The civil war in South Sudan has forced more than two-million children to flee their homes, according to two United Nations (UN) agencies.
Children make up 62 percent of the more than 1.8-million South Sudanese refugees who have arrived mainly in Uganda, Kenya, Ethiopia and Sudan, say the UN Children's Fund and the refugee agency UNHCR.
More than a million children have, meanwhile, been internally displaced.
"No refugee crisis today worries me more than South Sudan," said Valentin Tapsoba, Africa director for UNHCR.
"That refugee children are becoming the defining face of this emergency is incredibly troubling."
South Sudan has been riven by a civil conflict since a split between President Salva Kiir and his former deputy, Riek Machar, escalated in December 2013.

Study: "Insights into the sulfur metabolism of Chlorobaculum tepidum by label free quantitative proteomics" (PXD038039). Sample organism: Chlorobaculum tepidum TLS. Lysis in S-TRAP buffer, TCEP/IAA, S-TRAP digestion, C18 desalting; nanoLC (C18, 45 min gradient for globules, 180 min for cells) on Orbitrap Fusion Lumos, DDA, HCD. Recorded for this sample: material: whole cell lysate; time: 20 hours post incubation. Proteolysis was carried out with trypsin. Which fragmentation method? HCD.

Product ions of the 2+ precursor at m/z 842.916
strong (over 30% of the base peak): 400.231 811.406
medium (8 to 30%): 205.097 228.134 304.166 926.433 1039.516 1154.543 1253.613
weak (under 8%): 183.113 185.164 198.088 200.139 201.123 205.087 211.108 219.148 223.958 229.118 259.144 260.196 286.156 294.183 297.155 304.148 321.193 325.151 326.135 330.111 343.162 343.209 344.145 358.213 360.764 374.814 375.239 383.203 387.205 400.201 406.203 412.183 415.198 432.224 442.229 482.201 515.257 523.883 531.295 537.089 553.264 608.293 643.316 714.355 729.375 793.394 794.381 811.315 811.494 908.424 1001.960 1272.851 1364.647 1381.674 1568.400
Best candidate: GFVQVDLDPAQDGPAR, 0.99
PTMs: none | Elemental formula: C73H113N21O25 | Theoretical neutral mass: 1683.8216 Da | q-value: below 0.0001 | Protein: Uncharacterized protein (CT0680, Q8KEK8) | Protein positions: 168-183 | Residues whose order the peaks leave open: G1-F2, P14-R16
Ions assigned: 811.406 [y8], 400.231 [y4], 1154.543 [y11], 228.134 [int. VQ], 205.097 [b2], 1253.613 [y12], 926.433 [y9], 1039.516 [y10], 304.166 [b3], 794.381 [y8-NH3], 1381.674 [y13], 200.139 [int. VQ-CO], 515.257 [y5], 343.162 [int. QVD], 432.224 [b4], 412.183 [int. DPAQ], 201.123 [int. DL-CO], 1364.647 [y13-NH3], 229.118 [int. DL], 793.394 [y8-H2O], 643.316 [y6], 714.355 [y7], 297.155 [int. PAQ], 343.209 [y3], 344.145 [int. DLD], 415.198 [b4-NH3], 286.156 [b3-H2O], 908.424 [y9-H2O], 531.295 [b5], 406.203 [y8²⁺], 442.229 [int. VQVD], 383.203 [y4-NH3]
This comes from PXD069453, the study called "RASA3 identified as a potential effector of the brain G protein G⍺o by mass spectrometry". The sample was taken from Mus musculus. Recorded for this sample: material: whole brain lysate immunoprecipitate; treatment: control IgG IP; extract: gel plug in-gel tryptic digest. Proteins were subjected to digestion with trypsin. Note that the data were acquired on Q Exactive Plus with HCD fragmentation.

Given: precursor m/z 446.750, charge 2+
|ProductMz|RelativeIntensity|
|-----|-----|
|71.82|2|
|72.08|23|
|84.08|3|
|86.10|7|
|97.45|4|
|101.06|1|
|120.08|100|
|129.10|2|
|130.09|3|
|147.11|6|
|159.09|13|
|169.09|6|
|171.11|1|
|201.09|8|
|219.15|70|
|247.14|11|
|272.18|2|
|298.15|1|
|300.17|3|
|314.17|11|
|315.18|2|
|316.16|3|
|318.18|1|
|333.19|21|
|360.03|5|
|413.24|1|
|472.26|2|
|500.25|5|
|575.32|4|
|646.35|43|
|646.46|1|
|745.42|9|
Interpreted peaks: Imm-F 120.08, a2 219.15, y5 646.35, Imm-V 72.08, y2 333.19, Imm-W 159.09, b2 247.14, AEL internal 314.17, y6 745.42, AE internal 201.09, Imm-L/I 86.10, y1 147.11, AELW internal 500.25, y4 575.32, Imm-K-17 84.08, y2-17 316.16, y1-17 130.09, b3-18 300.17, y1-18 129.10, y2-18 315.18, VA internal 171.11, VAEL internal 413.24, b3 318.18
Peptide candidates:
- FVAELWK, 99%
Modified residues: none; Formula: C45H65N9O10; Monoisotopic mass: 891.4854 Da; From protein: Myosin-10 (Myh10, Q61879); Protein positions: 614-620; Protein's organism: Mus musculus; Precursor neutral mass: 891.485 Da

Tens of thousands have been killed and 3.5-million displaced.
About 100 000 people are facing a famine and a million are on the brink of famine.
The UN announcements came on the same day that a monitoring group warned a third South Sudanese county is at risk of famine.
The Famine Early Warning Systems Network said starvation is likely to occur in Koch county.
Famine already has been declared in the counties of Leer and Mayendit, with a million people said to be at risk.
The new report says famine is likely to spread during the lean season for farmers from July to September. It says that without the presence of humanitarian aid, famine could be declared in even more areas.
The African nation's civil war, now in its fourth year, has blocked aid to some regions.
The combination of fighting and famine in the world's youngest country has created one of the world's largest humanitarian crises.
Last month, the US condemned Kiir for the state's "man-made" famine and ongoing conflict, urging him to fulfil a month-old pledge of a unilateral truce by ordering his troops back to their barracks.
"We must see a sign that progress is possible," Nikki Haley, US ambassador to the UN, told a Security Council briefing on South Sudan on Tuesday.
"We must see that ceasefire implemented."